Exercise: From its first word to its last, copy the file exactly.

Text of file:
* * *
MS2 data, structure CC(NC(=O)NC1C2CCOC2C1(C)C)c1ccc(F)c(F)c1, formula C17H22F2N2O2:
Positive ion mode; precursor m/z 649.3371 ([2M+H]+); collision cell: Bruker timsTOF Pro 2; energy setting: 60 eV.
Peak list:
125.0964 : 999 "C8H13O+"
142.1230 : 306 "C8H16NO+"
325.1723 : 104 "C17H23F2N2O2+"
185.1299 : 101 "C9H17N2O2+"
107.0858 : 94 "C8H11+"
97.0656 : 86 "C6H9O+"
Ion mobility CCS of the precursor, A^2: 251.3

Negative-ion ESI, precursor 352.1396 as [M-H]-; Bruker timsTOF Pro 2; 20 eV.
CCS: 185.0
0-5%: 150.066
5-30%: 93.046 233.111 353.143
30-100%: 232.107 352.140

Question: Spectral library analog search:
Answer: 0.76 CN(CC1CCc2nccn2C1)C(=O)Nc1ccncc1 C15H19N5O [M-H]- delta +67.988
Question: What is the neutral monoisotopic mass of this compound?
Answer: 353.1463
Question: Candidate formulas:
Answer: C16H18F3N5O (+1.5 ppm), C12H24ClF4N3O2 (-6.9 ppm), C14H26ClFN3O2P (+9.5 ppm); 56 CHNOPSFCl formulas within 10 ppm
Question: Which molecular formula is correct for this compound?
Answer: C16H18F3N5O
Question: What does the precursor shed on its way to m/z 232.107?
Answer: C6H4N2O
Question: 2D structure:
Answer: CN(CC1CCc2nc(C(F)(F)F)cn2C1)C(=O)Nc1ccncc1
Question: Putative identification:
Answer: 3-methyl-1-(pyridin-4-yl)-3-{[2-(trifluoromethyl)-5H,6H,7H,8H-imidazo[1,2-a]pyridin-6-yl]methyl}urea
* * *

MS2 data, structure CC(NC(=O)NC1C2CCOC2C1(C)C)c1ccc(F)c(F)c1, formula C17H22F2N2O2:
Positive ion mode; precursor m/z 649.3371 ([2M+H]+); collision cell: Bruker timsTOF Pro 2; energy setting: 60 eV.
Peak list:
125.0964 : 999 "C8H13O+"
142.1230 : 306 "C8H16NO+"
325.1723 : 104 "C17H23F2N2O2+"
185.1299 : 101 "C9H17N2O2+"
107.0858 : 94 "C8H11+"
97.0656 : 86 "C6H9O+"
Ion mobility CCS of the precursor, A^2: 251.3

Negative-ion ESI, precursor 352.1396 as [M-H]-; Bruker timsTOF Pro 2; 20 eV.
CCS: 185.0
0-5%: 150.066
5-30%: 93.046 233.111 353.143
30-100%: 232.107 352.140

Question: Spectral library analog search:
Answer: 0.76 CN(CC1CCc2nccn2C1)C(=O)Nc1ccncc1 C15H19N5O [M-H]- delta +67.988
Question: What is the neutral monoisotopic mass of this compound?
Answer: 353.1463
Question: Candidate formulas:
Answer: C16H18F3N5O (+1.5 ppm), C12H24ClF4N3O2 (-6.9 ppm), C14H26ClFN3O2P (+9.5 ppm); 56 CHNOPSFCl formulas within 10 ppm
Question: Which molecular formula is correct for this compound?
Answer: C16H18F3N5O
Question: What does the precursor shed on its way to m/z 232.107?
Answer: C6H4N2O
Question: 2D structure:
Answer: CN(CC1CCc2nc(C(F)(F)F)cn2C1)C(=O)Nc1ccncc1
Question: Putative identification:
Answer: 3-methyl-1-(pyridin-4-yl)-3-{[2-(trifluoromethyl)-5H,6H,7H,8H-imidazo[1,2-a]pyridin-6-yl]methyl}urea